, Volume 51, Issue 2, pp 161-184

Coupled transepithelial sodium and potassium transport across isolated frog skin: Effect of ouabain, amiloride and the polyene antibiotic filipin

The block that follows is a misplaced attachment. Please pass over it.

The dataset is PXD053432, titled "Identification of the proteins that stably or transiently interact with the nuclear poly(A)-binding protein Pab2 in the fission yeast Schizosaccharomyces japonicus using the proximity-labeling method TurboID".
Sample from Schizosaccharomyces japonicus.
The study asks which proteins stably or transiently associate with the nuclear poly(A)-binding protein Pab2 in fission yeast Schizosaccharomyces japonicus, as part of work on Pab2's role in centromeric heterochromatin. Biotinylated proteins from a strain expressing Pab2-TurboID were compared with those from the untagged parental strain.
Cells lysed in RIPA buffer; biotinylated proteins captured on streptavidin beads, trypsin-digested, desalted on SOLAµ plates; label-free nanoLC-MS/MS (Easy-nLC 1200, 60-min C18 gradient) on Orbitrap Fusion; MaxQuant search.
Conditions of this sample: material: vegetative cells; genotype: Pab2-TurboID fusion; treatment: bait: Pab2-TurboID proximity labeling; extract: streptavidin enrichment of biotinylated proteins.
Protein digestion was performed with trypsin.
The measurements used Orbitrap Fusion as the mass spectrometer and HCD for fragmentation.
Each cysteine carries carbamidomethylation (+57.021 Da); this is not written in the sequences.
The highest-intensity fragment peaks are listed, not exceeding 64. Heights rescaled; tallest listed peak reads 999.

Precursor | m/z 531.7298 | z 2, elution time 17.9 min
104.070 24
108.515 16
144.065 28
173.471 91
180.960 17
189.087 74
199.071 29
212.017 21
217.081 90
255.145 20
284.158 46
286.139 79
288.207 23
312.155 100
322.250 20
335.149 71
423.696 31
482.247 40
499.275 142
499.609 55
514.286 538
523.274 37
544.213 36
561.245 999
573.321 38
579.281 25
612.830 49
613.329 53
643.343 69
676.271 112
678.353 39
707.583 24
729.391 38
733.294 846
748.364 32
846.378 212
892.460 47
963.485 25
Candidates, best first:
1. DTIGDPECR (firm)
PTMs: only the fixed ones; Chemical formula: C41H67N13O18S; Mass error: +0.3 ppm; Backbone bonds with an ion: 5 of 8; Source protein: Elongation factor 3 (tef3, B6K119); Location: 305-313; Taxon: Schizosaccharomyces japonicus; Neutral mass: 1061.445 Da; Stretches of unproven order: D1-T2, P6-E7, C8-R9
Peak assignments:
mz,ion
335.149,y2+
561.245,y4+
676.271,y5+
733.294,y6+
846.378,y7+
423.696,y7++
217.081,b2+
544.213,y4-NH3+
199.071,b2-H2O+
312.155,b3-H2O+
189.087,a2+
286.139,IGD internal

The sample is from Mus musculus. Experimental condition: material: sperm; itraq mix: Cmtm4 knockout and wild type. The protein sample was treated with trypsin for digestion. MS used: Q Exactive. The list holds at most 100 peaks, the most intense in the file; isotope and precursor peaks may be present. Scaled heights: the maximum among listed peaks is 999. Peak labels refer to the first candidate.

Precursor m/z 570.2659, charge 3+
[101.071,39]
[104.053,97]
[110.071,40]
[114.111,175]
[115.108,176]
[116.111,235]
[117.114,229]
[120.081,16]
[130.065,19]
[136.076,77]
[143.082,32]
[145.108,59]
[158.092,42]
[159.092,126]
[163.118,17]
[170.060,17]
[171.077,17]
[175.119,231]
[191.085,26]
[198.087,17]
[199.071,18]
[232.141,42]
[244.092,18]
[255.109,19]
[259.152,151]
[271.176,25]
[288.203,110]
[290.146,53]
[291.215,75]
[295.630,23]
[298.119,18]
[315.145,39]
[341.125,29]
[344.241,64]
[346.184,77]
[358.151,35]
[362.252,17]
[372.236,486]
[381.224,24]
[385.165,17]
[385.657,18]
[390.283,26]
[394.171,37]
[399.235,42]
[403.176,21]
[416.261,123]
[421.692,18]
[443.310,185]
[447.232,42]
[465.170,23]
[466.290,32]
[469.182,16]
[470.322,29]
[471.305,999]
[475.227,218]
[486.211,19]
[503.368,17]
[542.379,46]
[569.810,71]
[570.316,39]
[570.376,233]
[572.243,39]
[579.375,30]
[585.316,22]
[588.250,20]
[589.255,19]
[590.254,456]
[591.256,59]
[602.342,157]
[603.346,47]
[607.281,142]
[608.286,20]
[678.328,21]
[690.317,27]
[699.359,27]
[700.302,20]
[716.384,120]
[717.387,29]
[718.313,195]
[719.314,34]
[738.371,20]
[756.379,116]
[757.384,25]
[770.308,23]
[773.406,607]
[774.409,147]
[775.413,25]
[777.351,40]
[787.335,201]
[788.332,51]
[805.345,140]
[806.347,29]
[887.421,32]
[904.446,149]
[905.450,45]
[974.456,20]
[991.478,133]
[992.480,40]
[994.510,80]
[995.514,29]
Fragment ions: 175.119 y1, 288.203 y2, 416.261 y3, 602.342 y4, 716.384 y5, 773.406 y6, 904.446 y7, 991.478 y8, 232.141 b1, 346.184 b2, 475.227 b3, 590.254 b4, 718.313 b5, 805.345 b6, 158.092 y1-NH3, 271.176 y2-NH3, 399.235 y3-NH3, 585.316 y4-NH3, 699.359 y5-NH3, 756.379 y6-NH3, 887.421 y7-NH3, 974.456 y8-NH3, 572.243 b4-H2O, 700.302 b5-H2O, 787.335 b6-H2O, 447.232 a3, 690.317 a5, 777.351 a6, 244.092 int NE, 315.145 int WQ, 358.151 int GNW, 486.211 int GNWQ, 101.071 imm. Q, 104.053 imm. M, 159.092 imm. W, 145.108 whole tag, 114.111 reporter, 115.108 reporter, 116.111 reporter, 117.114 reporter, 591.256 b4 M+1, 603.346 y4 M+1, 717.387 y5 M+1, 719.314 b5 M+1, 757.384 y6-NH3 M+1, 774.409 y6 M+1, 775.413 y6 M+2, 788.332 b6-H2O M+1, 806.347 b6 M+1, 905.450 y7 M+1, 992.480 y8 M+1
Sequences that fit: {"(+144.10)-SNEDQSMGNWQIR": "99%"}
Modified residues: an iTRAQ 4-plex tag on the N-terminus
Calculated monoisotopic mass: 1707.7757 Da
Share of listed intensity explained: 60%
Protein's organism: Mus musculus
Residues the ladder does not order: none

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Addition of the polyene antibiotic filipin (50 μm) to the outside bathing solution (OBS) of the isolated frog skin resulted in a highly significant active outward transport of K+ because filipinper se increases the nonspecific Na+ and K+ permeability of the outward facing membrane. The K+ transport was calculated from the chemically determined changes in K+ concentrations in the solution bathing the two sides of the skin. The active transepithelial K+ transport required the presence of Na+ in the OBS, but not in the inside bathing solution (IBS), and it was inhibited by the Na+, K+-ATPase inhibitor ouabain. The addition of Ba++ to the IBS in the presence of filipin in the OBS resulted in an activation of the transepithelial K+ transport and in an inhibition of the active Na+ transport. This is in agreement with the notion that Ba++ decreases the passive K+ permeability of the inward facing membrane. In the presence of amiloride (which blocks the specific Na permeability of the outward facing membrane) and Ba++ there was a good correlation between the active Na+ and K+ transport. It is concluded that the active transepithelial K+ transport is carried out by a coupled electrogenic Na−K pump, and it is suggested that the pump ratio (Na/K) is 1.5.